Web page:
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Understand How Stocks Are Valued

The goal of stock valuation is to determine the intrinsic value of a company (in other words, the company’s fundamental economic value). If the market price of the company’s stock is greater than the company’s intrinsic value, the investor should sell the stock. If the market price of the company’s stock is less than the company’s intrinsic value, the investor should buy the stock. Determining a company’s intrinsic value is one of the most challenging responsibilities that an investor has. Determining this value is accomplished using various tools, including dividend discount models, fundamental analysis, cash-flow analysis, and technical analysis. Proper stock valuation is a difficult, time-consuming, and challenging activity—it is not something that can be done in a few minutes or a program that can be purchased. The purpose of this section is to familiarize you with some terminology to help you understand stock valuation—not to give you the tools to value stocks. Teaching proper valuation of stocks is beyond the scope of this website.

Dividend discount models: Dividend discount models regard the value of a stock as the present value of all future dividends that will be earned while holding that stock; these dividends are discounted at the company’s required rate of return or discount rate. The value of a company’s common stock is found by dividing the dividend you expect to have in the future by the current required rate of return you require for holding this stock, or discount rate (k), minus the stock’s long-term growth rate (g).

Value of common stock = D1/ ( kg )

The letter g represents how fast you expect the stock to grow over the next fifty years—the long-term growth. It is very difficult to determine the exact value of a company’s stock because you cannot project either the dollar amount of future dividends or the growth rate. However, this model may still be helpful in your stock analysis.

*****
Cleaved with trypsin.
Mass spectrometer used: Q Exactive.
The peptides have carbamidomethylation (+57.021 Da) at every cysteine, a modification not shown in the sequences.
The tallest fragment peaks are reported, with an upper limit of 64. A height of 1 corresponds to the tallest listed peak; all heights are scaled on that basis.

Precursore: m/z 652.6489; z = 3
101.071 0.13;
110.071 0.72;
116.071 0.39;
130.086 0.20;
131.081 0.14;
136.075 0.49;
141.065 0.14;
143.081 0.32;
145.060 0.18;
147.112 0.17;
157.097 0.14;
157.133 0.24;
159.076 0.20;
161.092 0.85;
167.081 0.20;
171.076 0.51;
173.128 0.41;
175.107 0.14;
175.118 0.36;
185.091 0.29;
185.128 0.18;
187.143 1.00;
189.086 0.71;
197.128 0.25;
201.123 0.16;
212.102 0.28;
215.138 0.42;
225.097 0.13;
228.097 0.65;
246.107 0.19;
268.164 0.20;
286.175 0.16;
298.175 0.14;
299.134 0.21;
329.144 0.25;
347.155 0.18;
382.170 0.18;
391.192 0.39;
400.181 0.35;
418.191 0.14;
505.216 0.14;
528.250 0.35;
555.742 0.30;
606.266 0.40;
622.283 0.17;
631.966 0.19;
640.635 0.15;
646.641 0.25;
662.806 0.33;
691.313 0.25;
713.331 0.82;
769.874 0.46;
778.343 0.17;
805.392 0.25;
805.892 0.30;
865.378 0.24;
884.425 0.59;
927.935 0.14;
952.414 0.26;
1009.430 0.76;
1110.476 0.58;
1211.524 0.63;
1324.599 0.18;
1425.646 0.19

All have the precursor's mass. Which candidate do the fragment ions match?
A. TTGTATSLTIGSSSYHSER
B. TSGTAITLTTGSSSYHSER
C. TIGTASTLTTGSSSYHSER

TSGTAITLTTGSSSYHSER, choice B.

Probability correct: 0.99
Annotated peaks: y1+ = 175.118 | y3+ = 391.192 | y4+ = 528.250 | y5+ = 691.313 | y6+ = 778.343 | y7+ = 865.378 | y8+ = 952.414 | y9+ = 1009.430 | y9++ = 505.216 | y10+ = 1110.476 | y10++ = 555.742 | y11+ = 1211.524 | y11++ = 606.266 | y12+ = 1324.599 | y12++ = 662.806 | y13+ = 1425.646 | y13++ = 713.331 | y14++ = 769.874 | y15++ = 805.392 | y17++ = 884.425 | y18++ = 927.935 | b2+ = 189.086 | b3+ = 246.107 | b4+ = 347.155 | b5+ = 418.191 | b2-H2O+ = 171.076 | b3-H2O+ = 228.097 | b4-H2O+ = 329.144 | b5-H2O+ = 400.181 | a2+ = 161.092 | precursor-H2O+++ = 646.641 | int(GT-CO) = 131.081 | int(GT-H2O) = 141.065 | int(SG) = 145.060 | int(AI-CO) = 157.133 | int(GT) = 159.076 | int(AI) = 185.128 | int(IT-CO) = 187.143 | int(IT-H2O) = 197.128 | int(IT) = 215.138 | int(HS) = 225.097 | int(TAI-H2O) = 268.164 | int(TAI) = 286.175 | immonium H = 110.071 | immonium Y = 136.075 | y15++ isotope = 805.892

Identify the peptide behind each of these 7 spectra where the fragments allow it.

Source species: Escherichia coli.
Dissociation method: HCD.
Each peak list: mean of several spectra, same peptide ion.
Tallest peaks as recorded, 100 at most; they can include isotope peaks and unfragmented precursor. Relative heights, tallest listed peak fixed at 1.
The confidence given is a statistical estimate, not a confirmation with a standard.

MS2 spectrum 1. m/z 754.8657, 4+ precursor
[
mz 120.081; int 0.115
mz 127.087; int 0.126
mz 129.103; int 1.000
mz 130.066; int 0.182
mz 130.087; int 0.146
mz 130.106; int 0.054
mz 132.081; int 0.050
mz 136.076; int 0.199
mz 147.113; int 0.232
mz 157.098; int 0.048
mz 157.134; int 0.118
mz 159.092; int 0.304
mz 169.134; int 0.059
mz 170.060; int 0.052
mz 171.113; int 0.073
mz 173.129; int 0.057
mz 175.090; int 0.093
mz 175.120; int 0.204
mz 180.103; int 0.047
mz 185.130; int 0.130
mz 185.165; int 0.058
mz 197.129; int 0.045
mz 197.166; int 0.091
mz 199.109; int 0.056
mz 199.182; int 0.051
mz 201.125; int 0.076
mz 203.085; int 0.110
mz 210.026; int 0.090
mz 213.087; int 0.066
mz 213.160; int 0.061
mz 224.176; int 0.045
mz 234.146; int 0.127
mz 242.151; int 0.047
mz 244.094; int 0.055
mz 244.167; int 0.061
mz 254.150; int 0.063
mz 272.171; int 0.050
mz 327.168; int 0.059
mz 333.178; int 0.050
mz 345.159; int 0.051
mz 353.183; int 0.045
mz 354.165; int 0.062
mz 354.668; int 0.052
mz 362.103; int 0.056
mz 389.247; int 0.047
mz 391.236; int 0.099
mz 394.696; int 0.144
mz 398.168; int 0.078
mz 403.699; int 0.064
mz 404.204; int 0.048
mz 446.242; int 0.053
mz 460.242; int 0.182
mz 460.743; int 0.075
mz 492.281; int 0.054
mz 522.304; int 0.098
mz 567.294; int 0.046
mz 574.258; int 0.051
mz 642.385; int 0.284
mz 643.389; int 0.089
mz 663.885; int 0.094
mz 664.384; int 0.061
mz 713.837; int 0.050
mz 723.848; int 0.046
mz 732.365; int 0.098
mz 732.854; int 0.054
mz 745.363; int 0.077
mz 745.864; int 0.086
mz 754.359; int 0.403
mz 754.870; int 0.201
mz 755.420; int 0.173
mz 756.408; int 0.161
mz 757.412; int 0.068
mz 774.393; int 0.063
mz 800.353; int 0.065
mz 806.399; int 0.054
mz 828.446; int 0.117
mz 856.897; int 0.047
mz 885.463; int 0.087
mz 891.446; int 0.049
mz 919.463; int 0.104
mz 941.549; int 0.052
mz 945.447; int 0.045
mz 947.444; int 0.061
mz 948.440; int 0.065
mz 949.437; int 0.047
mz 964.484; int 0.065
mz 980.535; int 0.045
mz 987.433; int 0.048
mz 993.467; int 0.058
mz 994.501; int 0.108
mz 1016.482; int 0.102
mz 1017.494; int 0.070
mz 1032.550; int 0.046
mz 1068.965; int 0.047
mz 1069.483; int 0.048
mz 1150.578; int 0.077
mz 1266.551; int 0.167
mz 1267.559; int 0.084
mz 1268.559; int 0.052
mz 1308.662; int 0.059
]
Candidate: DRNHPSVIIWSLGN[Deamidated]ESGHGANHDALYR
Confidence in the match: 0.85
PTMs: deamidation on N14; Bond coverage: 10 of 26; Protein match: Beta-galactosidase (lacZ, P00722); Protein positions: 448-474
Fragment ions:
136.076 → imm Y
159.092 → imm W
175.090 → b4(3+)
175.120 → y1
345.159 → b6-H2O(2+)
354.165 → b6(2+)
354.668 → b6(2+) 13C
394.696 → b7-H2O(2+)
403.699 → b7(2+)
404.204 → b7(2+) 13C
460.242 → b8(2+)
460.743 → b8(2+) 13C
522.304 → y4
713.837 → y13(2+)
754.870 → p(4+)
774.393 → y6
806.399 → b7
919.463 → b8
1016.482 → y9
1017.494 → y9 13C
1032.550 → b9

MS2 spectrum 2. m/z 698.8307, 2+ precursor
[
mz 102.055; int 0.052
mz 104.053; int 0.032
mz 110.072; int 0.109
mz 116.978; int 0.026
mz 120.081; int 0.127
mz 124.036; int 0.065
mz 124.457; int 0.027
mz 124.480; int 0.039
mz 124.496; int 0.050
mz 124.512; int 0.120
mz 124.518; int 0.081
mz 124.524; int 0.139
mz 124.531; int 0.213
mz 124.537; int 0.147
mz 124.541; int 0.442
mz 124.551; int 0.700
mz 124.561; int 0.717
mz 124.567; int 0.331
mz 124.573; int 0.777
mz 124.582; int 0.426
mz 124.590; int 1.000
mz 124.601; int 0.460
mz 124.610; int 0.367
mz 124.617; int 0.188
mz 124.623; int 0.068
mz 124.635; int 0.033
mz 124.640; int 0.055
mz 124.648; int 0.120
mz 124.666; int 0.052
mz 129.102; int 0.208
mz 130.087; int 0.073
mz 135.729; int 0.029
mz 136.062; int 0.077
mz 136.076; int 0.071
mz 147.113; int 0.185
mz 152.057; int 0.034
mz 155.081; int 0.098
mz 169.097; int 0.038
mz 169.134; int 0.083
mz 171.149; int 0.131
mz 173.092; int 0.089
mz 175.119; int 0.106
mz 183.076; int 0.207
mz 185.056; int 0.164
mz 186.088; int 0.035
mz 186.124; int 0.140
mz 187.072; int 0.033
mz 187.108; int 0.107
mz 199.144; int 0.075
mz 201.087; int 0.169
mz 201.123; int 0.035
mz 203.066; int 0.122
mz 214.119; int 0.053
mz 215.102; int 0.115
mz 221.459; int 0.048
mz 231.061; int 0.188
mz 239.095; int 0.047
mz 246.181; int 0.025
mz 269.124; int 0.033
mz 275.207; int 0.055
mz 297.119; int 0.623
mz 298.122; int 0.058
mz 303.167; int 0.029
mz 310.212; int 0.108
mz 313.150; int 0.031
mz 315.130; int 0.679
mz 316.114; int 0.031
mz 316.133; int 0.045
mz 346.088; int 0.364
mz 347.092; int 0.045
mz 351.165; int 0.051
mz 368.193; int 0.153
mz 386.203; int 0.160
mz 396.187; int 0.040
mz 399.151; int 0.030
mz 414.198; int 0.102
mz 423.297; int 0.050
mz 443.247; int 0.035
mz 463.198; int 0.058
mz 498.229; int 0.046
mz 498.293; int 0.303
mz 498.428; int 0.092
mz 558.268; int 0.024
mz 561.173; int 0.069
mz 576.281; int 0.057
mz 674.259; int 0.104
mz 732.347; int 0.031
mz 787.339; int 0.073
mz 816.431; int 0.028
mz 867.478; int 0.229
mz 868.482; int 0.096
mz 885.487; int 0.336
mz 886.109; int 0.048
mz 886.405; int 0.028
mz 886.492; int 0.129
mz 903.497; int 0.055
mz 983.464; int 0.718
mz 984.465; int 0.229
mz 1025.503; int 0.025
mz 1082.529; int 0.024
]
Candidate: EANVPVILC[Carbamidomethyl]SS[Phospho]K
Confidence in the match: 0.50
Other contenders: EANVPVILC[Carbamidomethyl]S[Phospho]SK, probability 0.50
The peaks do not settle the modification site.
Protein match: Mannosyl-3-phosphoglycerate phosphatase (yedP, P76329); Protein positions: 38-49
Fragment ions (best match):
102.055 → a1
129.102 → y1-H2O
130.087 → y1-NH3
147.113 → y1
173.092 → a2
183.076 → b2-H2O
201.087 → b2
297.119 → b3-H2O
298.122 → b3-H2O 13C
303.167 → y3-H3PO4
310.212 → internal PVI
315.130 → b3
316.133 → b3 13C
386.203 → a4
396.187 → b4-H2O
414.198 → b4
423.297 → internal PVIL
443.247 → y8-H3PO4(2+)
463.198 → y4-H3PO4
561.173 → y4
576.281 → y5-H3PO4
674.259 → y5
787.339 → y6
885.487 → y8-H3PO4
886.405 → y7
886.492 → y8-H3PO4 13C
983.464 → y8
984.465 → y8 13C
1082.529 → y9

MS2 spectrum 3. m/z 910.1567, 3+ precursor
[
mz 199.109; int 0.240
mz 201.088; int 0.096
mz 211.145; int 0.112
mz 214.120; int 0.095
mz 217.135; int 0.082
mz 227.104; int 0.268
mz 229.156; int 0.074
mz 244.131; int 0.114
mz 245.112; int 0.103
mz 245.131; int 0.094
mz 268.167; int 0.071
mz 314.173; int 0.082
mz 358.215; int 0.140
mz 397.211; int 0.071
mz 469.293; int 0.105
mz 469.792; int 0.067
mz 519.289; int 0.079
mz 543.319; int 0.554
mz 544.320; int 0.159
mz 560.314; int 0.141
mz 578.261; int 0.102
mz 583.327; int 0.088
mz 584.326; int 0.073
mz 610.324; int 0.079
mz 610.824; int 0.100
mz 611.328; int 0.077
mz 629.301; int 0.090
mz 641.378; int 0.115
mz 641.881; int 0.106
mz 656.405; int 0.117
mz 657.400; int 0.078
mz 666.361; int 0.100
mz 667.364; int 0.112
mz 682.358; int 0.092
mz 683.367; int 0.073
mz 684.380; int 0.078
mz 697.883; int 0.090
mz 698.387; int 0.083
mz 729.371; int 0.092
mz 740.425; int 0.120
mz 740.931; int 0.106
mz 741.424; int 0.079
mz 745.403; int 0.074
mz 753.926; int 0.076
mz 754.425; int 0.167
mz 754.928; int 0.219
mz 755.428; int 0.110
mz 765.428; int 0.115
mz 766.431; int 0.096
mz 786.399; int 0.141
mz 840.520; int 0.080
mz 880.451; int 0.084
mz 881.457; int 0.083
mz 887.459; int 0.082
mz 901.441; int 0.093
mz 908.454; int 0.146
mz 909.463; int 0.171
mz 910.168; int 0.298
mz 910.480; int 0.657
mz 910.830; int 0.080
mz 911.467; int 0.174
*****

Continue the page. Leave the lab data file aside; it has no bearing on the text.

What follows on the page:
Fundamental analysis: Fundamental analysis assumes that the value of the stock can be determined by the future earnings of the company. Analysts spend a great deal of time investigating the company, the industry, the global industry, and the global economy to determine the intrinsic value of the company and gather the necessary information for fundamental analysis. Fundamental analysis has been found to be a valuable tool for stock valuation, particularly when analysts are able to forecast earnings that are significantly different than the market consensus.

Cash-flow analysis: Cash-flow analysis assumes that the value of the company is measured by the discounted value of the free cash flows to all shareholders, including equity shareholders. Free cash flows are defined as cash flows in addition to cash flows required for operations and investment. To value a stock based on cash-flow analysis, investors build cash-flow models that forecast expected cash flows to all shareholders and to the company as a whole. While cash-flow analysis is helpful in determining intrinsic value, the value of the company often lies in areas that are difficult to quantify in terms of cash flow, such as video libraries, for entertainment companies, or patents, for medical companies.